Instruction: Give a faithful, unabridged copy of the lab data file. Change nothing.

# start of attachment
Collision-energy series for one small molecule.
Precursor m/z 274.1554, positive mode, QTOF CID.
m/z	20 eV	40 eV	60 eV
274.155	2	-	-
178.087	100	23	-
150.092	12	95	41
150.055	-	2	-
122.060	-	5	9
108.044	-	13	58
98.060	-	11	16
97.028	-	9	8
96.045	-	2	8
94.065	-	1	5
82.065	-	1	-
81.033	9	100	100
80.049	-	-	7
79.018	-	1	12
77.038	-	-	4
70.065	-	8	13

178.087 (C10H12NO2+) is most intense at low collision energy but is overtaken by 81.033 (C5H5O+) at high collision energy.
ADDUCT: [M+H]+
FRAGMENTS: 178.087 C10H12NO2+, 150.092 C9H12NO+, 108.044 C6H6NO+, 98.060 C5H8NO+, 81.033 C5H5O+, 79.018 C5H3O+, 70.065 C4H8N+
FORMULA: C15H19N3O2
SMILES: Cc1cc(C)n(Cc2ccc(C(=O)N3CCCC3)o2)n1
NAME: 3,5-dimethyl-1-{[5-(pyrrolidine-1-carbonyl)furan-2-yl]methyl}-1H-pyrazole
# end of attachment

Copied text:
Collision-energy series for one small molecule.
Precursor m/z 274.1554, positive mode, QTOF CID.
m/z	20 eV	40 eV	60 eV
274.155	2	-	-
178.087	100	23	-
150.092	12	95	41
150.055	-	2	-
122.060	-	5	9
108.044	-	13	58
98.060	-	11	16
97.028	-	9	8
96.045	-	2	8
94.065	-	1	5
82.065	-	1	-
81.033	9	100	100
80.049	-	-	7
79.018	-	1	12
77.038	-	-	4
70.065	-	8	13

178.087 (C10H12NO2+) is most intense at low collision energy but is overtaken by 81.033 (C5H5O+) at high collision energy.
ADDUCT: [M+H]+
FRAGMENTS: 178.087 C10H12NO2+, 150.092 C9H12NO+, 108.044 C6H6NO+, 98.060 C5H8NO+, 81.033 C5H5O+, 79.018 C5H3O+, 70.065 C4H8N+
FORMULA: C15H19N3O2
SMILES: Cc1cc(C)n(Cc2ccc(C(=O)N3CCCC3)o2)n1
NAME: 3,5-dimethyl-1-{[5-(pyrrolidine-1-carbonyl)furan-2-yl]methyl}-1H-pyrazole